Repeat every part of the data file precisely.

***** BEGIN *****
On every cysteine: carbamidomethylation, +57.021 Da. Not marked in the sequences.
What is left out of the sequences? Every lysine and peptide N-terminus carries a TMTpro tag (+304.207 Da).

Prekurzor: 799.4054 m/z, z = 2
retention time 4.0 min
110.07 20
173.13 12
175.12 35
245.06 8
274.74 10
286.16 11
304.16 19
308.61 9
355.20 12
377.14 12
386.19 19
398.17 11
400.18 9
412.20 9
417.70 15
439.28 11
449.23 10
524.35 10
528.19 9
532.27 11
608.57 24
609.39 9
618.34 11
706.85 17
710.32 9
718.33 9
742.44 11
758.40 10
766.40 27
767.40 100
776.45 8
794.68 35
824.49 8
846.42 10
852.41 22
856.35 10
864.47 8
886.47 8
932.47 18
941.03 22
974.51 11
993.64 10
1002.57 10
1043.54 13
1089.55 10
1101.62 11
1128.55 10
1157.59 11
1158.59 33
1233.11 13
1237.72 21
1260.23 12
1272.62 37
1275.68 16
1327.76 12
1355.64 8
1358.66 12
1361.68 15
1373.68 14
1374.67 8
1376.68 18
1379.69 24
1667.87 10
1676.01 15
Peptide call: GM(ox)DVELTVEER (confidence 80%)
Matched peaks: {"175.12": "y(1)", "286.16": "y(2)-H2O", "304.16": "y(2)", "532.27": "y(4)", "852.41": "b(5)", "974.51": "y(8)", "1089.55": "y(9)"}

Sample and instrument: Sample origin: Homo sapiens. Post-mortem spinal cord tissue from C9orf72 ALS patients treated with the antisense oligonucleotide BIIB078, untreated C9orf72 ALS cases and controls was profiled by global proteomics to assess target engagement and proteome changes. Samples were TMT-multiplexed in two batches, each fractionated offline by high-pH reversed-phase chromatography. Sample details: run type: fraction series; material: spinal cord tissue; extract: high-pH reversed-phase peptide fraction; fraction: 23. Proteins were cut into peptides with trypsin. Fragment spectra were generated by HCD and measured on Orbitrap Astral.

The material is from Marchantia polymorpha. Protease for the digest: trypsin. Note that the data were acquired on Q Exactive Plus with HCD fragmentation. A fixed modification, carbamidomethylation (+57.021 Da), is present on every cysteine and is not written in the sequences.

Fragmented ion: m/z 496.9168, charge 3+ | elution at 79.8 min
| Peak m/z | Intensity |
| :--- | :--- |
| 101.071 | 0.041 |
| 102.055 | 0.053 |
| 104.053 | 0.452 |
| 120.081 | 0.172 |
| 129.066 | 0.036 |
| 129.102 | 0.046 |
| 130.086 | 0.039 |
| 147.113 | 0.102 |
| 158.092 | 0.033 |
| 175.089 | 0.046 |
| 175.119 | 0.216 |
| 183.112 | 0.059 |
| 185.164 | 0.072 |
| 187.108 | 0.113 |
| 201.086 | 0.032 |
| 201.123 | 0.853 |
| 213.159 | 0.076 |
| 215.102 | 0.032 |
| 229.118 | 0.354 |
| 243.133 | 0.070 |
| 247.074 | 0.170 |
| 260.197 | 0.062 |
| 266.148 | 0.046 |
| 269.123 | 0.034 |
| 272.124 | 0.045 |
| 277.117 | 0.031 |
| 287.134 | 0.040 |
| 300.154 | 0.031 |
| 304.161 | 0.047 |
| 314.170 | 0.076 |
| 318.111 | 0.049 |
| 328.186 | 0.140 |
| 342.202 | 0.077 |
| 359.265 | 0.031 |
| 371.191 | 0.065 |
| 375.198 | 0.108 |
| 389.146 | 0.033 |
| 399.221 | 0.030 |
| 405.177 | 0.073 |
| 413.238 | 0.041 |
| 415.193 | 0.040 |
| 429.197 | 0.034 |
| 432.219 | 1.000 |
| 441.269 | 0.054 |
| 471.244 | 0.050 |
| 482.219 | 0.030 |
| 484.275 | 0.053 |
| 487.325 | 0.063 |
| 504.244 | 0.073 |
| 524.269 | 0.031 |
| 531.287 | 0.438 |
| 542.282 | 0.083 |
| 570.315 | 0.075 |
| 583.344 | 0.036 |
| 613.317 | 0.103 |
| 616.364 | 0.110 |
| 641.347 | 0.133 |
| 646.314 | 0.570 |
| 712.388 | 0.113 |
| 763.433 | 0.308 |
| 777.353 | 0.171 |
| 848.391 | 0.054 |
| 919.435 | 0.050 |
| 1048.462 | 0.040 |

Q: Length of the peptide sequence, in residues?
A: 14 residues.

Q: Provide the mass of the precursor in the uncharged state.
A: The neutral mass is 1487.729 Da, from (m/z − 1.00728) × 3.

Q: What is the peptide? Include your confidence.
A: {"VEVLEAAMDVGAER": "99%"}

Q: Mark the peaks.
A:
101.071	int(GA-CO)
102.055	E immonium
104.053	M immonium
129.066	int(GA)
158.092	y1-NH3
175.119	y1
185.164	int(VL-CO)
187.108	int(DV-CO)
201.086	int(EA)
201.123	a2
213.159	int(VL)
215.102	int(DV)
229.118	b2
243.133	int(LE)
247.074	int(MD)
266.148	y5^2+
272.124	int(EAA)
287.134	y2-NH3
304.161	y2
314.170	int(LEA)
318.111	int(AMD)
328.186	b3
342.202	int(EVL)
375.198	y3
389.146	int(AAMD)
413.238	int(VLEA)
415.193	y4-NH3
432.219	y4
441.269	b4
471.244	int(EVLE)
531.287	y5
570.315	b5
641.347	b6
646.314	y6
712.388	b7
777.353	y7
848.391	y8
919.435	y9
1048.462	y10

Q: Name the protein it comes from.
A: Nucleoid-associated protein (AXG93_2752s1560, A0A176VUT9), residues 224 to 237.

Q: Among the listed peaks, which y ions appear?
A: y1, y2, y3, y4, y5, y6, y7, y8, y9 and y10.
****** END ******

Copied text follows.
On every cysteine: carbamidomethylation, +57.021 Da. Not marked in the sequences.
What is left out of the sequences? Every lysine and peptide N-terminus carries a TMTpro tag (+304.207 Da).

Prekurzor: 799.4054 m/z, z = 2
retention time 4.0 min
110.07 20
173.13 12
175.12 35
245.06 8
274.74 10
286.16 11
304.16 19
308.61 9
355.20 12
377.14 12
386.19 19
398.17 11
400.18 9
412.20 9
417.70 15
439.28 11
449.23 10
524.35 10
528.19 9
532.27 11
608.57 24
609.39 9
618.34 11
706.85 17
710.32 9
718.33 9
742.44 11
758.40 10
766.40 27
767.40 100
776.45 8
794.68 35
824.49 8
846.42 10
852.41 22
856.35 10
864.47 8
886.47 8
932.47 18
941.03 22
974.51 11
993.64 10
1002.57 10
1043.54 13
1089.55 10
1101.62 11
1128.55 10
1157.59 11
1158.59 33
1233.11 13
1237.72 21
1260.23 12
1272.62 37
1275.68 16
1327.76 12
1355.64 8
1358.66 12
1361.68 15
1373.68 14
1374.67 8
1376.68 18
1379.69 24
1667.87 10
1676.01 15
Peptide call: GM(ox)DVELTVEER (confidence 80%)
Matched peaks: {"175.12": "y(1)", "286.16": "y(2)-H2O", "304.16": "y(2)", "532.27": "y(4)", "852.41": "b(5)", "974.51": "y(8)", "1089.55": "y(9)"}

Sample and instrument: Sample origin: Homo sapiens. Post-mortem spinal cord tissue from C9orf72 ALS patients treated with the antisense oligonucleotide BIIB078, untreated C9orf72 ALS cases and controls was profiled by global proteomics to assess target engagement and proteome changes. Samples were TMT-multiplexed in two batches, each fractionated offline by high-pH reversed-phase chromatography. Sample details: run type: fraction series; material: spinal cord tissue; extract: high-pH reversed-phase peptide fraction; fraction: 23. Proteins were cut into peptides with trypsin. Fragment spectra were generated by HCD and measured on Orbitrap Astral.

The material is from Marchantia polymorpha. Protease for the digest: trypsin. Note that the data were acquired on Q Exactive Plus with HCD fragmentation. A fixed modification, carbamidomethylation (+57.021 Da), is present on every cysteine and is not written in the sequences.

Fragmented ion: m/z 496.9168, charge 3+ | elution at 79.8 min
| Peak m/z | Intensity |
| :--- | :--- |
| 101.071 | 0.041 |
| 102.055 | 0.053 |
| 104.053 | 0.452 |
| 120.081 | 0.172 |
| 129.066 | 0.036 |
| 129.102 | 0.046 |
| 130.086 | 0.039 |
| 147.113 | 0.102 |
| 158.092 | 0.033 |
| 175.089 | 0.046 |
| 175.119 | 0.216 |
| 183.112 | 0.059 |
| 185.164 | 0.072 |
| 187.108 | 0.113 |
| 201.086 | 0.032 |
| 201.123 | 0.853 |
| 213.159 | 0.076 |
| 215.102 | 0.032 |
| 229.118 | 0.354 |
| 243.133 | 0.070 |
| 247.074 | 0.170 |
| 260.197 | 0.062 |
| 266.148 | 0.046 |
| 269.123 | 0.034 |
| 272.124 | 0.045 |
| 277.117 | 0.031 |
| 287.134 | 0.040 |
| 300.154 | 0.031 |
| 304.161 | 0.047 |
| 314.170 | 0.076 |
| 318.111 | 0.049 |
| 328.186 | 0.140 |
| 342.202 | 0.077 |
| 359.265 | 0.031 |
| 371.191 | 0.065 |
| 375.198 | 0.108 |
| 389.146 | 0.033 |
| 399.221 | 0.030 |
| 405.177 | 0.073 |
| 413.238 | 0.041 |
| 415.193 | 0.040 |
| 429.197 | 0.034 |
| 432.219 | 1.000 |
| 441.269 | 0.054 |
| 471.244 | 0.050 |
| 482.219 | 0.030 |
| 484.275 | 0.053 |
| 487.325 | 0.063 |
| 504.244 | 0.073 |
| 524.269 | 0.031 |
| 531.287 | 0.438 |
| 542.282 | 0.083 |
| 570.315 | 0.075 |
| 583.344 | 0.036 |
| 613.317 | 0.103 |
| 616.364 | 0.110 |
| 641.347 | 0.133 |
| 646.314 | 0.570 |
| 712.388 | 0.113 |
| 763.433 | 0.308 |
| 777.353 | 0.171 |
| 848.391 | 0.054 |
| 919.435 | 0.050 |
| 1048.462 | 0.040 |

Q: Length of the peptide sequence, in residues?
A: 14 residues.

Q: Provide the mass of the precursor in the uncharged state.
A: The neutral mass is 1487.729 Da, from (m/z − 1.00728) × 3.

Q: What is the peptide? Include your confidence.
A: {"VEVLEAAMDVGAER": "99%"}

Q: Mark the peaks.
A:
101.071	int(GA-CO)
102.055	E immonium
104.053	M immonium
129.066	int(GA)
158.092	y1-NH3
175.119	y1
185.164	int(VL-CO)
187.108	int(DV-CO)
201.086	int(EA)
201.123	a2
213.159	int(VL)
215.102	int(DV)
229.118	b2
243.133	int(LE)
247.074	int(MD)
266.148	y5^2+
272.124	int(EAA)
287.134	y2-NH3
304.161	y2
314.170	int(LEA)
318.111	int(AMD)
328.186	b3
342.202	int(EVL)
375.198	y3
389.146	int(AAMD)
413.238	int(VLEA)
415.193	y4-NH3
432.219	y4
441.269	b4
471.244	int(EVLE)
531.287	y5
570.315	b5
641.347	b6
646.314	y6
712.388	b7
777.353	y7
848.391	y8
919.435	y9
1048.462	y10

Q: Name the protein it comes from.
A: Nucleoid-associated protein (AXG93_2752s1560, A0A176VUT9), residues 224 to 237.

Q: Among the listed peaks, which y ions appear?
A: y1, y2, y3, y4, y5, y6, y7, y8, y9 and y10.